V. MULTILATERAL TRADE AND ENVIRONMENT AGREEMENTS
E. International Commodity-Related Environmental Agreement
3. Compatibility of International Commodity-Related Environmental Agreements with GATT/WTO
The main international institution governing trade is GATT, which came into being in the late 1940s. Its purpose is to set out the rules and procedures to be followed by nations in their international trade relationships. It is especially aimed at reducing trade barriers, in order to constrain nations from imposing tariffs and quotas on imports or subsidies on exports, and in general to ensure the move toward conditions of free trade. One section of the GATT agreement prohibits what are called non-tariff barriers, such as excessive inspection requirements, excessive product specifications etc. But there are exceptions to the rules: for example, under articles XXb and XXg, governments are allowed to set restrictions in order to achieve the protection of human, animal or plant life and health, and the conservation of natural resources, respectively.
The two types of ICREA, Type A (standard setting) and Type B (financial transfer) can be designed to be compatible with GATT rules. For Type A, exporting countries should be free to apply, on a voluntary basis, standards for processing and production methods and eco-labelling in the context of international agreements, provided that neither discriminate against non-parties to the agreement. Type A will not be compatible with existing GATT rules if mandatory processing and production methods standards and eco-labelling are unilaterally imposed by importing countries. Type B ICREAs can be made consistent with the GATT system of trade rules in several aspects (Kox, 1994), as discussed below.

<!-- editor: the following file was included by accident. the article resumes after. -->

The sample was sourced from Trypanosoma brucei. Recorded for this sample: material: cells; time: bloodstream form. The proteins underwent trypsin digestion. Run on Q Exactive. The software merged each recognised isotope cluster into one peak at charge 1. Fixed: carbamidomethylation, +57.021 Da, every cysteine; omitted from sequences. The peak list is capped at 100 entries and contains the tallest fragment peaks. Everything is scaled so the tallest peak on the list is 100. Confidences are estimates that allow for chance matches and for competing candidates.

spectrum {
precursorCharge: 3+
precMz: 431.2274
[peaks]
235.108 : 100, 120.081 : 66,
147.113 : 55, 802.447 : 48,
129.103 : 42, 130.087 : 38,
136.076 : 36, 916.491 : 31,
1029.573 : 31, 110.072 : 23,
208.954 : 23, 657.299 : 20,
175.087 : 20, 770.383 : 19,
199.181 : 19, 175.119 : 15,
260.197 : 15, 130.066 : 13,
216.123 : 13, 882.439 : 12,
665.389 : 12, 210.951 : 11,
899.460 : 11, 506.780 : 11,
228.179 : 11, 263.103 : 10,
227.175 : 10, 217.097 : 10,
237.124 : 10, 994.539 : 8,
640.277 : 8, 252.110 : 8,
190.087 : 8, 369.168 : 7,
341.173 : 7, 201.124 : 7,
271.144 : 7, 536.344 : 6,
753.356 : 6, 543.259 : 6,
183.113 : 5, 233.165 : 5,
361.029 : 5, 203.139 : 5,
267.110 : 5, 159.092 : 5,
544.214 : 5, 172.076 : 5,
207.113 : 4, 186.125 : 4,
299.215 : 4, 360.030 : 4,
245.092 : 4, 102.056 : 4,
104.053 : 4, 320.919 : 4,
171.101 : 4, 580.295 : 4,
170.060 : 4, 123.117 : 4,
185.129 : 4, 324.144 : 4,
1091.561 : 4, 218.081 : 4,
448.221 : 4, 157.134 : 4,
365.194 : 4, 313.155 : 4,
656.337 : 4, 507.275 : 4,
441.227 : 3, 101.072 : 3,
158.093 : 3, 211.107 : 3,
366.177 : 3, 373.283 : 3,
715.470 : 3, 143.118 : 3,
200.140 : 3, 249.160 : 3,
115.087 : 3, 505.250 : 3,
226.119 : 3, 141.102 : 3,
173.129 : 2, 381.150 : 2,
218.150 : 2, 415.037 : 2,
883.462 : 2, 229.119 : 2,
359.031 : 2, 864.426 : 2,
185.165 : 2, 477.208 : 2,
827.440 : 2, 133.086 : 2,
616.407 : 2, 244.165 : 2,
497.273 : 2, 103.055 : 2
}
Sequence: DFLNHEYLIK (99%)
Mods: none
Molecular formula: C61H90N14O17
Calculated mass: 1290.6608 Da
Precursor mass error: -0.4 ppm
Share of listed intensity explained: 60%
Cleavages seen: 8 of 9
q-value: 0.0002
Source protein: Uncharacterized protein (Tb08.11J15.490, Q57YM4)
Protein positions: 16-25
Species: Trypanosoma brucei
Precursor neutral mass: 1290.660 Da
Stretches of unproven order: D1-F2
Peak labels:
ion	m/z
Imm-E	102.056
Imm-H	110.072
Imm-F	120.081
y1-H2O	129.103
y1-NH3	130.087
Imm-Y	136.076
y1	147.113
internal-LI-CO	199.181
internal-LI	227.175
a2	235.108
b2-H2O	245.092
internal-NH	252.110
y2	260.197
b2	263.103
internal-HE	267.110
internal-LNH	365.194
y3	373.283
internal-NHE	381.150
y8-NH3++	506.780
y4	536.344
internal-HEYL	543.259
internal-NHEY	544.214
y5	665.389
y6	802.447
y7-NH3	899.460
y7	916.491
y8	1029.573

(a)Import levies to finance the ICREA fund
Import tariffs should not be created as trade barriers to protect domestic producers. For several primary products exported from tropical countries, the commodity does not compete with a similar commodity in the importing countries. Moreover, import tariffs would be created only in the context of an international agreement under which exporting countries participate voluntarily. Revenues from import tariffs would be fed into an ICREA fund and would be channelled back to the exporting countries to finance their environmental programmes. Thus, import tariffs for the sake of an ICREA fund would likely be seen by exporting countries as trade barriers.
(b)Applicability of GATT waivers
Exceptions to GATT rules on non-tariff barriers allow governments to take measures which deviate from the general provisions of the agreement. In addition to exemptions XXb and XXg, under which ICREA should qualify, waiver XXh allows trade-related measures under an intergovernmental commodity agreement. That exemption could also be relevant to ICREAs provided that there is broad country participation to the agreement.
(c)Trade sanctions against free riders
One of the major disadvantages of ICREA is the "free rider" problem. Non-participating producer countries could enjoy higher cocoa bean prices and/or perhaps could offer lower prices and gain a higher market share of the product. Trade sanctions against free riders will be avoided as far as possible. Instead, participation and compliance by exporting countries can be stimulated through positive incentives of financial transfer and technology cooperation.
(d)Freedom of countries to apply national environmental policies
An ICREA of Type B does not prescribe the formulation of a country's national environmental policy measures. Countries have sovereign discretion in determining their environmental targets and in implementing measures in relation to the environmental impacts of commodity production, technological options and national priorities.